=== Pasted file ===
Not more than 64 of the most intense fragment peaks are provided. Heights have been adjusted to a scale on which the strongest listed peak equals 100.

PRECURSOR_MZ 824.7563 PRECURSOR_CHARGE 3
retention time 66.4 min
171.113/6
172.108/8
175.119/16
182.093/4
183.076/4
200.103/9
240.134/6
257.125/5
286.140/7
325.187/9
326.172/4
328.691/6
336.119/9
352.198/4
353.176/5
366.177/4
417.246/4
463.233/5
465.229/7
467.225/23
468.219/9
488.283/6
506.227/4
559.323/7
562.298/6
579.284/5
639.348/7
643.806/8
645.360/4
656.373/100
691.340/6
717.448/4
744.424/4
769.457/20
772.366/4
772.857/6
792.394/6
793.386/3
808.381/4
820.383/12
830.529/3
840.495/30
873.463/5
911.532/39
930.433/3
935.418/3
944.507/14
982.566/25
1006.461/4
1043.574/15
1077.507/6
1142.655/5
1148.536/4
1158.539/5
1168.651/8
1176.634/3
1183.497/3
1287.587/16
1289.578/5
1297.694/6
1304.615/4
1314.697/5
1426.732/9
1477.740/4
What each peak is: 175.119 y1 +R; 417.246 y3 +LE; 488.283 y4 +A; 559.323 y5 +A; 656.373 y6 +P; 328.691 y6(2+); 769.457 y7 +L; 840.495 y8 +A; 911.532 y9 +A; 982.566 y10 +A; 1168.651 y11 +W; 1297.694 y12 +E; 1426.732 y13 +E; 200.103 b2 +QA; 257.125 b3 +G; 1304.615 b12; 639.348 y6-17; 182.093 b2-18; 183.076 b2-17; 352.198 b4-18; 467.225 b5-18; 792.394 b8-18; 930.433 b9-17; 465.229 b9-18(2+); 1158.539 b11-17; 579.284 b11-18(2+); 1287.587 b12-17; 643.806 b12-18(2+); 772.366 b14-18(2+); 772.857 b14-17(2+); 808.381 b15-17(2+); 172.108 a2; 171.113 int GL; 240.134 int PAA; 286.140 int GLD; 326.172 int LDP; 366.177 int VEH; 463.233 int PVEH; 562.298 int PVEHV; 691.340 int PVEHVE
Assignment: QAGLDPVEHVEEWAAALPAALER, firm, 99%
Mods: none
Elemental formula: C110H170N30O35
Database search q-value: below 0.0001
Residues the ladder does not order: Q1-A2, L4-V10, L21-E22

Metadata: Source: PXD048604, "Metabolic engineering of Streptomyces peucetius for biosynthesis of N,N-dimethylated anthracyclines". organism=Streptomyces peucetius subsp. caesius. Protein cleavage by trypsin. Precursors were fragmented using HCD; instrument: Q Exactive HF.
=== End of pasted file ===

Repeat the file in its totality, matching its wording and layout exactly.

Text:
Not more than 64 of the most intense fragment peaks are provided. Heights have been adjusted to a scale on which the strongest listed peak equals 100.

PRECURSOR_MZ 824.7563 PRECURSOR_CHARGE 3
retention time 66.4 min
171.113/6
172.108/8
175.119/16
182.093/4
183.076/4
200.103/9
240.134/6
257.125/5
286.140/7
325.187/9
326.172/4
328.691/6
336.119/9
352.198/4
353.176/5
366.177/4
417.246/4
463.233/5
465.229/7
467.225/23
468.219/9
488.283/6
506.227/4
559.323/7
562.298/6
579.284/5
639.348/7
643.806/8
645.360/4
656.373/100
691.340/6
717.448/4
744.424/4
769.457/20
772.366/4
772.857/6
792.394/6
793.386/3
808.381/4
820.383/12
830.529/3
840.495/30
873.463/5
911.532/39
930.433/3
935.418/3
944.507/14
982.566/25
1006.461/4
1043.574/15
1077.507/6
1142.655/5
1148.536/4
1158.539/5
1168.651/8
1176.634/3
1183.497/3
1287.587/16
1289.578/5
1297.694/6
1304.615/4
1314.697/5
1426.732/9
1477.740/4
What each peak is: 175.119 y1 +R; 417.246 y3 +LE; 488.283 y4 +A; 559.323 y5 +A; 656.373 y6 +P; 328.691 y6(2+); 769.457 y7 +L; 840.495 y8 +A; 911.532 y9 +A; 982.566 y10 +A; 1168.651 y11 +W; 1297.694 y12 +E; 1426.732 y13 +E; 200.103 b2 +QA; 257.125 b3 +G; 1304.615 b12; 639.348 y6-17; 182.093 b2-18; 183.076 b2-17; 352.198 b4-18; 467.225 b5-18; 792.394 b8-18; 930.433 b9-17; 465.229 b9-18(2+); 1158.539 b11-17; 579.284 b11-18(2+); 1287.587 b12-17; 643.806 b12-18(2+); 772.366 b14-18(2+); 772.857 b14-17(2+); 808.381 b15-17(2+); 172.108 a2; 171.113 int GL; 240.134 int PAA; 286.140 int GLD; 326.172 int LDP; 366.177 int VEH; 463.233 int PVEH; 562.298 int PVEHV; 691.340 int PVEHVE
Assignment: QAGLDPVEHVEEWAAALPAALER, firm, 99%
Mods: none
Elemental formula: C110H170N30O35
Database search q-value: below 0.0001
Residues the ladder does not order: Q1-A2, L4-V10, L21-E22

Metadata: Source: PXD048604, "Metabolic engineering of Streptomyces peucetius for biosynthesis of N,N-dimethylated anthracyclines". organism=Streptomyces peucetius subsp. caesius. Protein cleavage by trypsin. Precursors were fragmented using HCD; instrument: Q Exactive HF.